We See, In Part.

We See, In Part.

This passage grows in stature for me each year, it seems:

I Corinthians 13:9-12 ESV

For we know in part and we prophesy in part, but when the perfect comes, the partial will pass away. When I was a child, I spoke like a child, I thought like a child, I reasoned like a child. When I became a man, I gave up childish ways. For now we see in a mirror dimly, but then face to face. Now I know in part; then I shall know fully, even as I have been fully known.

I used this passage as a tangential point to my lesson today with our Reason youth group at New Hope. We were in Romans 6 and were discussing grace and why we don’t keep sinning. As I was working up my notes for this week, the above passage came to mind. It so succinctly says, we see only in part right now. My English background (and arguably the Holy Spirit), led me to lock in on the mirror metaphor, which I will address in a moment.

So many times I feel like this passage has been cited to make a statement on the maturity of the believer. I’ve heard so many Christians use this with the “milk argument” that we essentially grow up in the faith. However, I wanted to point something much deeper out to my youth.

What Romans 6 and this passage says, is that we are on a journey. All too often, we think of getting saved (or our salvation, conversion, etc.) in the past tense. What I mean by that is we almost always refer to having been saved at some previous point in our life. (IE: Dave accepted Jesus at age 14, 25 years ago now.) My heart has grown much stronger in the Reformed notion of our assured salvation (thanks to my Pastor on his study in this), so I want to clearly state that the work of Jesus is finished and we certainly have our sins forgiven at that moment when we come to Jesus. In that sense, we are saved at that moment.

For some reason, though, we tend to leave off there. Our churches have spent decades now trying to clean people up before they come to Christ by doing the right things. I personally believe we (collectively) ignored passages like Romans 6 and tried to address the paradox of grace on our own. We thought that there was a gap where grace was in that people could continue to sin and continue to see grace. So we humans tried to fill that gap. We constructed the idea that we get saved, and any problems afterwards mean we either: 1) Need to get saved again (termed Arminiansm) or that we 2) Should clean ourselves up (dress right, act right, etc) and then come to Jesus so we don’t push him to get ticked at us and revoke our heaven card.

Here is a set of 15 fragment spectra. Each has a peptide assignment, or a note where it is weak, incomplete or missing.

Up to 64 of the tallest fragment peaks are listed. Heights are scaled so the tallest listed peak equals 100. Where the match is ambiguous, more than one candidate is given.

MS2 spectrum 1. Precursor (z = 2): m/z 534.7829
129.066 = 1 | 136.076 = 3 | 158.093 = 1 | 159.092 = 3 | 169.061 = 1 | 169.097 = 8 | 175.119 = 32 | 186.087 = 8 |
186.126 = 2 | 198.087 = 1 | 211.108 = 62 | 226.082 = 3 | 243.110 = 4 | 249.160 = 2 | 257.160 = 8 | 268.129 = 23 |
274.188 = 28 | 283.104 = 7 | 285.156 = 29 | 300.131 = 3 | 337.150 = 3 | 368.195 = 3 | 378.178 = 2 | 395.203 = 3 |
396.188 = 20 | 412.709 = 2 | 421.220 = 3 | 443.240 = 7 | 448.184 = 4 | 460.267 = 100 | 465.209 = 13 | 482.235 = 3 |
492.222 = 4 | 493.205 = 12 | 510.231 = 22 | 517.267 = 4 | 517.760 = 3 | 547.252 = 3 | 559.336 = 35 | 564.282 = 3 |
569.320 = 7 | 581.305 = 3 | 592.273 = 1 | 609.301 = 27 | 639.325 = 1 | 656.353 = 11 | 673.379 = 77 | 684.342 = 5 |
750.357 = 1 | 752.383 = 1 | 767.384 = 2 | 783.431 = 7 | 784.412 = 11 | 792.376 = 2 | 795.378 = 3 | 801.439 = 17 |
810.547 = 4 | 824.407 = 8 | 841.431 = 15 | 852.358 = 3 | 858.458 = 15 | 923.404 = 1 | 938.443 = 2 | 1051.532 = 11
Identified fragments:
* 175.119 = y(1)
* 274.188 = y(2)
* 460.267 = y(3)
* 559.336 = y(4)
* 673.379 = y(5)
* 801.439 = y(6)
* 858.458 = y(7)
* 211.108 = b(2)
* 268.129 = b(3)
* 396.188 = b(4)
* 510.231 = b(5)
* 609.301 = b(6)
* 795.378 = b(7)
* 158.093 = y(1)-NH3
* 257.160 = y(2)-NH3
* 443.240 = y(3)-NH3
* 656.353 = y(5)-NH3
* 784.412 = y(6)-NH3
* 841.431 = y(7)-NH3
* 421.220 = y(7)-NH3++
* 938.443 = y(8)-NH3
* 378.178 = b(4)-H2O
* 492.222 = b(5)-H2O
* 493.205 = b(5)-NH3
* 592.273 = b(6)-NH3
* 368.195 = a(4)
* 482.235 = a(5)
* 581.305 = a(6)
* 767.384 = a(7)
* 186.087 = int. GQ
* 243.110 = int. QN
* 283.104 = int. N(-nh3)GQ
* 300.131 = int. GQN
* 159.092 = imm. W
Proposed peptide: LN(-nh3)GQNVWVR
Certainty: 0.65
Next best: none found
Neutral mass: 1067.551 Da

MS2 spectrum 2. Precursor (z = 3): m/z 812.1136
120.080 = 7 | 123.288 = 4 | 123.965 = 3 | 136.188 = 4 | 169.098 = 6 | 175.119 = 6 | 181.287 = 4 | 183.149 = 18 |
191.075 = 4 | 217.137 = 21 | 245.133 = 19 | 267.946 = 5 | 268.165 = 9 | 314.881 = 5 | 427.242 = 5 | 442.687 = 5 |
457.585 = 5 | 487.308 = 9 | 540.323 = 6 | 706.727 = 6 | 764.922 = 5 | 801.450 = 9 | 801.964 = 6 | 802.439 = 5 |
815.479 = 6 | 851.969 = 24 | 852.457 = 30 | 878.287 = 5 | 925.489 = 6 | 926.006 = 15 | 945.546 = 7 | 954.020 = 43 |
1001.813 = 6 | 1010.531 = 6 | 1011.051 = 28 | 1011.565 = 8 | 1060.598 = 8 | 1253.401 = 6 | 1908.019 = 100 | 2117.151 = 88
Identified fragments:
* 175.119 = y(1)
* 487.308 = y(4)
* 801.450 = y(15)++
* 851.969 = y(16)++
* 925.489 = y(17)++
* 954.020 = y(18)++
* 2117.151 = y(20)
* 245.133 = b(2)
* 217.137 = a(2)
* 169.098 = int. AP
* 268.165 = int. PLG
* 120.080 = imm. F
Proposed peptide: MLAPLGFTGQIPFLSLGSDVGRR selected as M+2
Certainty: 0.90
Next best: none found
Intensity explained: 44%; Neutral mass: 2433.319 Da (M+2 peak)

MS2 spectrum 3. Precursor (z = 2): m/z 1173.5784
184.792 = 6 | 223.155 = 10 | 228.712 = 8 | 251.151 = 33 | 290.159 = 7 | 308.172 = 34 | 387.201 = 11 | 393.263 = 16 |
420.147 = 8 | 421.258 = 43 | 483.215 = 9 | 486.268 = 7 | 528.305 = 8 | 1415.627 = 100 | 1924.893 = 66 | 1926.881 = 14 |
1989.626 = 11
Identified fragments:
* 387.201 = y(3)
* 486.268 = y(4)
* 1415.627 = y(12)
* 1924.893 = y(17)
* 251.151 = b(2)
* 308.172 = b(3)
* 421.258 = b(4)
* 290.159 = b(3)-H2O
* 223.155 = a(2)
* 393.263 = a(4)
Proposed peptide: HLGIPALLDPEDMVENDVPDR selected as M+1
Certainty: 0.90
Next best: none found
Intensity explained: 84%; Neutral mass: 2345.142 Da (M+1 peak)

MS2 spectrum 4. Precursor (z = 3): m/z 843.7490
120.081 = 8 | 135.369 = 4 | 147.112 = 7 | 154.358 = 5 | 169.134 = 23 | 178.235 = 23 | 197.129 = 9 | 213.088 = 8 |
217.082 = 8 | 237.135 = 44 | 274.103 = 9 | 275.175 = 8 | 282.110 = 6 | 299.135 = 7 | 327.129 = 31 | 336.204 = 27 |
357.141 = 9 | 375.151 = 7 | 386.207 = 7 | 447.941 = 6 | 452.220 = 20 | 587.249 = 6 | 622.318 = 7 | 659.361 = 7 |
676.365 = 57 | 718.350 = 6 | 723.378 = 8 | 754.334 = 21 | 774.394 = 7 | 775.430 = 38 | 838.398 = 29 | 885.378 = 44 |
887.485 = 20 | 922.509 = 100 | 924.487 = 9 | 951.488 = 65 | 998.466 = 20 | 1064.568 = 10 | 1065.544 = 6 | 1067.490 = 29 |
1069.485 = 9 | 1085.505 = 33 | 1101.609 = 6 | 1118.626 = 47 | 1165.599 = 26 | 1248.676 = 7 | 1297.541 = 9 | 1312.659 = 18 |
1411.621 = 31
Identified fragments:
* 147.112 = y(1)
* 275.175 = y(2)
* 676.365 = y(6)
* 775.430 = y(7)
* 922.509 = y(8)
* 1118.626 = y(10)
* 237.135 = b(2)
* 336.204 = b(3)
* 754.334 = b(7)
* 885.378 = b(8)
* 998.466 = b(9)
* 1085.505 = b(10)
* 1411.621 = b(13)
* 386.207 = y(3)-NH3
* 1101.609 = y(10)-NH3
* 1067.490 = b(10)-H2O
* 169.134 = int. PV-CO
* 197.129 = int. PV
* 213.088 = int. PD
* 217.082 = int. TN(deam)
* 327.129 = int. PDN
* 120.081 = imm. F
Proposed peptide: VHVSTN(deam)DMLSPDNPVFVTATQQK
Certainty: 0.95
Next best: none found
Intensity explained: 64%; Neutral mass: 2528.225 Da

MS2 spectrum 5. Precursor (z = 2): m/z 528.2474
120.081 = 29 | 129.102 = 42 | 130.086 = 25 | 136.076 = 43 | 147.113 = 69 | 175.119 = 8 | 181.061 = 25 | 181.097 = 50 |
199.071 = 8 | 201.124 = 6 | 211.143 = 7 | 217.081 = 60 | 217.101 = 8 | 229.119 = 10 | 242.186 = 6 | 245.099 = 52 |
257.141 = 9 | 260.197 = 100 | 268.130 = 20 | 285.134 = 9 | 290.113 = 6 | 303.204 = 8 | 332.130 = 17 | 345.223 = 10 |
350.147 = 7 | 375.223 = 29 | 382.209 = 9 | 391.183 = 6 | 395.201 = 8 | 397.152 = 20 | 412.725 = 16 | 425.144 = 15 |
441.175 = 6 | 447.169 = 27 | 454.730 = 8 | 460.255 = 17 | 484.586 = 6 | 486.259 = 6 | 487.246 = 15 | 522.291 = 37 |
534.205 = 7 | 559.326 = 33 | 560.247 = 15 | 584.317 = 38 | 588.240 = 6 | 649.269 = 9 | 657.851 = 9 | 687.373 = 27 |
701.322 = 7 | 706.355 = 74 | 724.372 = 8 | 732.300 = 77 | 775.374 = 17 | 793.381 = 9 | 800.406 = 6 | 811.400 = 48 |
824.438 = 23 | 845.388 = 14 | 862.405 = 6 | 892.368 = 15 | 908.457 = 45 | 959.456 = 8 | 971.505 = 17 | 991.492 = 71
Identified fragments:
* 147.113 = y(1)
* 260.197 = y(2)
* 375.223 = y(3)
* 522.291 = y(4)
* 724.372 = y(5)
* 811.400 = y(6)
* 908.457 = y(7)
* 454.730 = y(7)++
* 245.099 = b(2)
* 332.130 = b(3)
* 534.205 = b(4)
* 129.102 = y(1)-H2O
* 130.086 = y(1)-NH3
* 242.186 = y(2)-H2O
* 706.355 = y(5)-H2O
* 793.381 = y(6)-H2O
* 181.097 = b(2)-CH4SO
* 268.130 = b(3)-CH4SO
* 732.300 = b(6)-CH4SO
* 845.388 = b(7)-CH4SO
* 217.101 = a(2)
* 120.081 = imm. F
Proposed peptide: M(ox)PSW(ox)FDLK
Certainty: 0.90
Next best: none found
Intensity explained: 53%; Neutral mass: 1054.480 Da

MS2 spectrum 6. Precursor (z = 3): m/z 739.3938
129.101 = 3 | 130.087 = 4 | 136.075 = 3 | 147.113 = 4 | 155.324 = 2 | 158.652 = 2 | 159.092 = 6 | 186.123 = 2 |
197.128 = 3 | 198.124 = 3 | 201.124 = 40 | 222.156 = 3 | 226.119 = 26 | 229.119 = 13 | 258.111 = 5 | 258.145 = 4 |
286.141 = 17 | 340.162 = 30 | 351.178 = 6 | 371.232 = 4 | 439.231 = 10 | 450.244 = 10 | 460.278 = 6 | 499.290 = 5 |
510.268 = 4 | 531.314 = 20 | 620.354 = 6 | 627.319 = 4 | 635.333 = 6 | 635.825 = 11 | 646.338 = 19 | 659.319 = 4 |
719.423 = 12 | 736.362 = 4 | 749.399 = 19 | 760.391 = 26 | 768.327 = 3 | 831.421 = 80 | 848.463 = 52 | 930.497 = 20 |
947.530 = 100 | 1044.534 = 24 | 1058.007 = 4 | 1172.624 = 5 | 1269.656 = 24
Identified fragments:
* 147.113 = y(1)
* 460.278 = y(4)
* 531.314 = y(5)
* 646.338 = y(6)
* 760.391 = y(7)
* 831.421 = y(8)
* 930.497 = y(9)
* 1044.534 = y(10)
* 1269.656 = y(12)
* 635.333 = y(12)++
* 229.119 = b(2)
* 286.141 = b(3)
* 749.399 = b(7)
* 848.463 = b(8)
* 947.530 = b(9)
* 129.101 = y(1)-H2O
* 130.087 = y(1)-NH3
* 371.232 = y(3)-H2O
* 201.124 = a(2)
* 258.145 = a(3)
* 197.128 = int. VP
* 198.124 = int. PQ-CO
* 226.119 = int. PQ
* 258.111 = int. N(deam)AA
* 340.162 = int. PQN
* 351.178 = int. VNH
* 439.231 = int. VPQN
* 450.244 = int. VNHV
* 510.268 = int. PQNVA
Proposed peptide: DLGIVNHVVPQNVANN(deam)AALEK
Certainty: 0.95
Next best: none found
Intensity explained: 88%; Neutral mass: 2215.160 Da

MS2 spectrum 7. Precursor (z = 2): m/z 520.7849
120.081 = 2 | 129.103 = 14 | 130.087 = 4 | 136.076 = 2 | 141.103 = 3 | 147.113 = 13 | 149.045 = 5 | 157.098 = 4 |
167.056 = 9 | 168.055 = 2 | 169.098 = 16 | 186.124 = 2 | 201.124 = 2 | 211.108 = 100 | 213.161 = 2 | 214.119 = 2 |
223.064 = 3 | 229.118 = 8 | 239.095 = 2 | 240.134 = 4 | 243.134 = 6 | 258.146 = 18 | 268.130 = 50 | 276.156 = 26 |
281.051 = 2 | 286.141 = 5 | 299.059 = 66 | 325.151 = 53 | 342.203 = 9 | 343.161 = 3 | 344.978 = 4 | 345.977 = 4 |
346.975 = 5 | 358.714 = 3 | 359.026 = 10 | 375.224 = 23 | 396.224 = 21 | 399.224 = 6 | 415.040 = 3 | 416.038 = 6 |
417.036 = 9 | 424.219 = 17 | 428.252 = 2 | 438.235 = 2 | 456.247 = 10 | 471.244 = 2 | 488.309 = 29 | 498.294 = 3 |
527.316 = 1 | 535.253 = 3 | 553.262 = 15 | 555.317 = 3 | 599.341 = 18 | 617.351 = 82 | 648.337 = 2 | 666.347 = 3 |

Enter the passage I cited at the beginning. Look at the mirror reference with me. We see, dimly, in a mirror. There’s one detail of a mirror that will always, always distort the original image. The mirror reflects the opposite of what is in front of it. The image is never facing the correct way, it’s never an exact copy because it can never face in the same direction as the subject. On top of this, Paul says it’s dim, too. It is hardly a full picture.

With this metaphor, and the reference of being a child and growing up, Paul is presenting the reality of where we are as Christians. We don’t know it all. We aren’t Jesus, although we strive to be. One day we will know it and see it, but for now, we are only there in part. Salvation is an ongoing process, and it’s something that we work through all of our lives. In many squares, they’ve used the fancy term sanctification to describe this process. You don’t just get saved, know everything, and ruthlessly battle any evil or temptation that comes your way. Instead, we’re mirroring Christ in a dimly lit manner.

We are not there, yet.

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